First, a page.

As well as encouraging more young people from diverse backgrounds to consider gaming as a career, there is a responsibility which lies with the gaming companies to change their culture and implement inclusive benefits, practices and initiatives. For example, many gaming companies have recently begun to introduce anti-harassment policies to stamp out the discriminative behaviour which so often comes in male-dominated environments. By looking at old policies which haven’t been adapted for a while, employers can refresh their outlook and become more inclusive of their diverse colleagues. For women, there needs to be a clear support system of things like maternity, flexible working options, menopause and progression routes.


inclsuive gaming employer

As we’ve discovered, the majority of senior management roles in the gaming industries are currently held by men. This means that often when new roles are being recruited for, the decision-makers are also likely to be men too. Gaming development companies need to be careful to implement practices like blind hiring, diverse interview panels and unconscious bias training to avoid any hiring biases creeping in. Things like job descriptions can also be looked at, as it’s been found that women are less likely to apply for jobs unless they meet every criteria mentioned. By adapting job adverts to make them more inclusive and clearly listing what is essential, more applications from diverse backgrounds can be expected.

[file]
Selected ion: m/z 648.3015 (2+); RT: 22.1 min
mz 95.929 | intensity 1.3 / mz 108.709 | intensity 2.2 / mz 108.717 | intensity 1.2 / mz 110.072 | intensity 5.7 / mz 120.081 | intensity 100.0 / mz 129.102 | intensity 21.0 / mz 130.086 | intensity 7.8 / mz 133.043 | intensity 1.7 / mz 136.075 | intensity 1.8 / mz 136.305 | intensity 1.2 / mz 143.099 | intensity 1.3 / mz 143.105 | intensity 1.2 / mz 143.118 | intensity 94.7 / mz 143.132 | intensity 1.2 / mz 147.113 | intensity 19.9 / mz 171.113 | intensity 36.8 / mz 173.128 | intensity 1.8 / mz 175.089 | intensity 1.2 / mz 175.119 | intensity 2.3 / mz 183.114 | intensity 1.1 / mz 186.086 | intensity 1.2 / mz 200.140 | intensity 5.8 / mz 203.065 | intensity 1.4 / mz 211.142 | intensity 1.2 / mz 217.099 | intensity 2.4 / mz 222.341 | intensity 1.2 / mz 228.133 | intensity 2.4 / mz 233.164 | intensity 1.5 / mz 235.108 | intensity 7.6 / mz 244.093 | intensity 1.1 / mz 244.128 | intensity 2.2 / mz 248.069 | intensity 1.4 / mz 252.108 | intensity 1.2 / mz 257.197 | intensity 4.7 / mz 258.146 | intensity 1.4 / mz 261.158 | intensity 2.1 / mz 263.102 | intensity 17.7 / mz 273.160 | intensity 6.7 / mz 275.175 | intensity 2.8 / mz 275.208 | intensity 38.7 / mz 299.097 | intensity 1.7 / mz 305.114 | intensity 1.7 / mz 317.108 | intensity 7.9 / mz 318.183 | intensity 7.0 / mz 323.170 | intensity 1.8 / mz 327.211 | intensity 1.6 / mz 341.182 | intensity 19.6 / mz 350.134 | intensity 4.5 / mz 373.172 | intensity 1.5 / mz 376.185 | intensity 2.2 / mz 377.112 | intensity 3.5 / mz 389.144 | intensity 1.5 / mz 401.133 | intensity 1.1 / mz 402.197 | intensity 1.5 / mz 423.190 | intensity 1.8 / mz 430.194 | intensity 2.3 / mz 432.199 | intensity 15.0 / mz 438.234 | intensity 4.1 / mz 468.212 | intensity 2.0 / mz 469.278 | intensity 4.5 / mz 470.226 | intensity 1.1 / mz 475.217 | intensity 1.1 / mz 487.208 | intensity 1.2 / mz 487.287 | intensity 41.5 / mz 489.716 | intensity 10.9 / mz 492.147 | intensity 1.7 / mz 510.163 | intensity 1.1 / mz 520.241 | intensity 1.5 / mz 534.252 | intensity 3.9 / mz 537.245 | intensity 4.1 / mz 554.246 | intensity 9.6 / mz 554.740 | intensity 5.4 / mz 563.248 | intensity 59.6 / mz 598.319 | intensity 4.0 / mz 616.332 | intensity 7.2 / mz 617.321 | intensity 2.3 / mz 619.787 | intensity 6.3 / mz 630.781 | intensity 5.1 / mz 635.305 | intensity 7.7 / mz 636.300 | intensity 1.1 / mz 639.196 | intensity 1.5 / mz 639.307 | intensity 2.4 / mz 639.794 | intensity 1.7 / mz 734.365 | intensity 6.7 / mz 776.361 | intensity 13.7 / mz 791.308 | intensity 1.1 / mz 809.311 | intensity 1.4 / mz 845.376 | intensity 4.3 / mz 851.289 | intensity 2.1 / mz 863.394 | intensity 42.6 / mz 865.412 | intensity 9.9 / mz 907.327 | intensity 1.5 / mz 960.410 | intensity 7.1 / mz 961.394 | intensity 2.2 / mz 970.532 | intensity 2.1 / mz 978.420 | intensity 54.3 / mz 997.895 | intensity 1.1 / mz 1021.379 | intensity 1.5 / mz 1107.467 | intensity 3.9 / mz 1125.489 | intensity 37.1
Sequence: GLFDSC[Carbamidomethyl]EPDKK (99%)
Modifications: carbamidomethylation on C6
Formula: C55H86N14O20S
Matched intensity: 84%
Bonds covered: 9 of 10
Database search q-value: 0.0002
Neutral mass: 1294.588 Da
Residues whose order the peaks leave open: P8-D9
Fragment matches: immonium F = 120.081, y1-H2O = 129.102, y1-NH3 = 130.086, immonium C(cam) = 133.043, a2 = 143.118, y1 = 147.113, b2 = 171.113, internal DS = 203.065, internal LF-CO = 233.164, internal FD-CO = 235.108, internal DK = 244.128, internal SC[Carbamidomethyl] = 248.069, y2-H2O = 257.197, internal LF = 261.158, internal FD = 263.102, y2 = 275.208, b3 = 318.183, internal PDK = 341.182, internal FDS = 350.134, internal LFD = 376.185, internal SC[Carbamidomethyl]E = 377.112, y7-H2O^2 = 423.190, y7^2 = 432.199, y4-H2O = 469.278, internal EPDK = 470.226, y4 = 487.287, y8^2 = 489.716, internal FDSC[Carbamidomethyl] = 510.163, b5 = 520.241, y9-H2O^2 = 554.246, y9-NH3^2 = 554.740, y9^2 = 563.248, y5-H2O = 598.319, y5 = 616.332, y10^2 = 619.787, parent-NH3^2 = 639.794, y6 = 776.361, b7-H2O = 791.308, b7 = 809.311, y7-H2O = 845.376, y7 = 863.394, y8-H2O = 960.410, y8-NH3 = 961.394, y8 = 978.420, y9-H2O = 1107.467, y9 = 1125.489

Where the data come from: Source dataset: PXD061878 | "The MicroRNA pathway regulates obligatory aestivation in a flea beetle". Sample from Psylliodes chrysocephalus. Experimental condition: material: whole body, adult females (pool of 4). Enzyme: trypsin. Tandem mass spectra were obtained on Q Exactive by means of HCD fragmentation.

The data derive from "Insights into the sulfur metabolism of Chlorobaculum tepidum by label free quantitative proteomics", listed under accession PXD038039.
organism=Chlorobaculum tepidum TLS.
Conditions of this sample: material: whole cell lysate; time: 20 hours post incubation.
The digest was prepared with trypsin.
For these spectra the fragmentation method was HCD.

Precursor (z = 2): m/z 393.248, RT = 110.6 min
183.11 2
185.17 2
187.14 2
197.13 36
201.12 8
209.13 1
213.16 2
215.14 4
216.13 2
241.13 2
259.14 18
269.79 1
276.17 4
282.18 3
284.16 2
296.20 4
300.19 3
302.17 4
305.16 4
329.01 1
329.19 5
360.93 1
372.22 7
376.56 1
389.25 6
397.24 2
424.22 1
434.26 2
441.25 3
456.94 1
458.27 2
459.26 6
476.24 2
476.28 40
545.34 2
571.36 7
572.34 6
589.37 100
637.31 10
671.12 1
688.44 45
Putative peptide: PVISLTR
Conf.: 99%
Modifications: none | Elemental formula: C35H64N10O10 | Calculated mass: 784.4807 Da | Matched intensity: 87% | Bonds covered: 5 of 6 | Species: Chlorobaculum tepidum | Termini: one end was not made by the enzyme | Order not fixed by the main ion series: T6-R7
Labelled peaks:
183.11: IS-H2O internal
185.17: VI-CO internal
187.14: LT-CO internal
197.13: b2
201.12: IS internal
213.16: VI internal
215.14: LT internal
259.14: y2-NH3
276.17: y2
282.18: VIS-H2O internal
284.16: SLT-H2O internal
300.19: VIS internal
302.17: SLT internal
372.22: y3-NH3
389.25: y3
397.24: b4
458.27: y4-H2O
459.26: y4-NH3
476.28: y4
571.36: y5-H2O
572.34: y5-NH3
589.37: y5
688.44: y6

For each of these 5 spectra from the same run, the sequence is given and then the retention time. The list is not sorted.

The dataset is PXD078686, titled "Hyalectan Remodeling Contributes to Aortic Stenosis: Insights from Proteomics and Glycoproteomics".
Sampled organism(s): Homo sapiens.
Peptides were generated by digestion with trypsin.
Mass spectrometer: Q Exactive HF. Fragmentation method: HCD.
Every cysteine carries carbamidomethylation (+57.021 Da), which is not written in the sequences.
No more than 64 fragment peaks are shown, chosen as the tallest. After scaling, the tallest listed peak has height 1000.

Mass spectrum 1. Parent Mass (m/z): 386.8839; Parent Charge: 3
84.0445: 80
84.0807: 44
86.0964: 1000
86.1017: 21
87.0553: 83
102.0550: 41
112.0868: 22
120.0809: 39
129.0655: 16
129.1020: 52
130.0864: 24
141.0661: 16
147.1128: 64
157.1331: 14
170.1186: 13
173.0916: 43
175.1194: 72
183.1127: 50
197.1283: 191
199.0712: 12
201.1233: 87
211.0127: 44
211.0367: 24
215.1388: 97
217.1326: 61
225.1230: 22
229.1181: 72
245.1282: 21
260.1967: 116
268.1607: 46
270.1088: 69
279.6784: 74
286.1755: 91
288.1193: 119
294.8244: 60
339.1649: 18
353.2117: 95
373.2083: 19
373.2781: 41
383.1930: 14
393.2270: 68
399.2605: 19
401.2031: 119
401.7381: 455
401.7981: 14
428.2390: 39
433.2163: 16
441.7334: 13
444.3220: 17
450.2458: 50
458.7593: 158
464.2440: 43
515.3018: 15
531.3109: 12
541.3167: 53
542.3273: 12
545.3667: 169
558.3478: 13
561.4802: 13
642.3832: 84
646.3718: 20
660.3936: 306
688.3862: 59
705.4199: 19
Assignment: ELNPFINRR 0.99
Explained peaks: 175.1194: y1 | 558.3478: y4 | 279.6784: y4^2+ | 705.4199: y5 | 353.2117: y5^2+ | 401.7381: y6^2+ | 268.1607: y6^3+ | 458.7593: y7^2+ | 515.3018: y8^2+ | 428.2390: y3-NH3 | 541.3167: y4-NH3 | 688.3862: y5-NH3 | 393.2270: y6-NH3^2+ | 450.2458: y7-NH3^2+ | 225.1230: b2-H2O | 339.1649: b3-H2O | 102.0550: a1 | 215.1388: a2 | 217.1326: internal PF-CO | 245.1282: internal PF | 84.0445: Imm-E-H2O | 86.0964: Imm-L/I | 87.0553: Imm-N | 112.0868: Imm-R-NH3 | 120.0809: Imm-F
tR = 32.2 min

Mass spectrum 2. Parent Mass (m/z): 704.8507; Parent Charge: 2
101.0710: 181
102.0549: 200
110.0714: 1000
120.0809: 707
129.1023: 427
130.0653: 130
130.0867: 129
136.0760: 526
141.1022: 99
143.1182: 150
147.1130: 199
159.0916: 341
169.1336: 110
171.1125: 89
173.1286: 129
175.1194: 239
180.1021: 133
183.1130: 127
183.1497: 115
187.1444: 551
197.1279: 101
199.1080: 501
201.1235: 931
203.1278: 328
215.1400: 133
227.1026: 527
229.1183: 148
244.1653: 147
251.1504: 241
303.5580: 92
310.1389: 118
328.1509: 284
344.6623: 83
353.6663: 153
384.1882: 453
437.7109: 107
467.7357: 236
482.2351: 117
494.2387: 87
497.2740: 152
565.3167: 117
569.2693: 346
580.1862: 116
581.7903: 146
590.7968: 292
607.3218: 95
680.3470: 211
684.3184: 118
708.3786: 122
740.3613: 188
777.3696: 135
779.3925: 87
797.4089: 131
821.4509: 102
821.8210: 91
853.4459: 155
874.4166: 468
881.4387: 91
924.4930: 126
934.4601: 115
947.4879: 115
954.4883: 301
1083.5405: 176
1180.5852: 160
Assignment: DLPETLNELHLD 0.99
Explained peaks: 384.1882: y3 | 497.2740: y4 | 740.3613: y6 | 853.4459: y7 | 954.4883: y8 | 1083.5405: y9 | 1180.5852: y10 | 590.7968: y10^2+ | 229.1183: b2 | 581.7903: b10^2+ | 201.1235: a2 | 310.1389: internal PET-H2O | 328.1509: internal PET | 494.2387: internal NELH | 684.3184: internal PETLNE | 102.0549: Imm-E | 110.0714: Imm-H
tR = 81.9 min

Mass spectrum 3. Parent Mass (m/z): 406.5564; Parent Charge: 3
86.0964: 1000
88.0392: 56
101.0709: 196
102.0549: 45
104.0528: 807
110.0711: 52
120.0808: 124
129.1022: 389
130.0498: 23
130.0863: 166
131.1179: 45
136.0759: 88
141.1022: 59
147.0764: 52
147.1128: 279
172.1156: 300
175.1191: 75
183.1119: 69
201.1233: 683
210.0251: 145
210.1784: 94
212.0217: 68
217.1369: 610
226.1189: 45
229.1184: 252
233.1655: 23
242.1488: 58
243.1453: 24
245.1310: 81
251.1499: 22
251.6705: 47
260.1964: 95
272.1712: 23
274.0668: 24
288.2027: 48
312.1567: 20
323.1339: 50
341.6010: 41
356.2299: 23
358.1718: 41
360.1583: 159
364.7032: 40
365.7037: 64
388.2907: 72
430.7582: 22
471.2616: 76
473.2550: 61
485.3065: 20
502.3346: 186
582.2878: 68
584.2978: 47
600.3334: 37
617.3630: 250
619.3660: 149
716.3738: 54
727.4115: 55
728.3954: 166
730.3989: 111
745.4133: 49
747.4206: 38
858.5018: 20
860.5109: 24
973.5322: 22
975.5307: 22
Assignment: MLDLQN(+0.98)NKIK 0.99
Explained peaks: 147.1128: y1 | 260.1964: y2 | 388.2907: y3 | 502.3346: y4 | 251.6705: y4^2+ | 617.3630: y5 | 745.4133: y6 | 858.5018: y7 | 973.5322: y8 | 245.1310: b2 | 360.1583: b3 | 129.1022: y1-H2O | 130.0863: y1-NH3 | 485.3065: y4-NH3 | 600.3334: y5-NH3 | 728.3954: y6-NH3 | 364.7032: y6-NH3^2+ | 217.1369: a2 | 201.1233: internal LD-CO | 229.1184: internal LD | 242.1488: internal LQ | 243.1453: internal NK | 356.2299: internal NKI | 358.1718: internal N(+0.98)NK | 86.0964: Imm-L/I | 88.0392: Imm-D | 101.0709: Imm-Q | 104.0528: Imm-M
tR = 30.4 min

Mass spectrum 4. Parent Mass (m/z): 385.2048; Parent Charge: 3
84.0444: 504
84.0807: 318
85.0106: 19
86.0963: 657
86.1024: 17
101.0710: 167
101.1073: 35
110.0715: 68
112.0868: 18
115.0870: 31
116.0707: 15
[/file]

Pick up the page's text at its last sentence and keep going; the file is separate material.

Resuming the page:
“Game companies are often in survival mode, and when you’re in that mode it’s hard to think beyond the next payroll, but you don’t just want to survive, you want to thrive — you can put effort into these things and have success, it’s not an either or situation, D&I will actually feed into your success.”

Philip Mayes, managing director at Mighty Kingdom


With an industry that is growing at such a fast rate, it can be difficult for companies to invest enough time and resources into diversity & inclusion efforts. Other priorities are bound to come into play with such a high-demand product, but it’s imperative that they remain focused on improving their employer brand, culture and the games that they produce to ensure a more diverse future.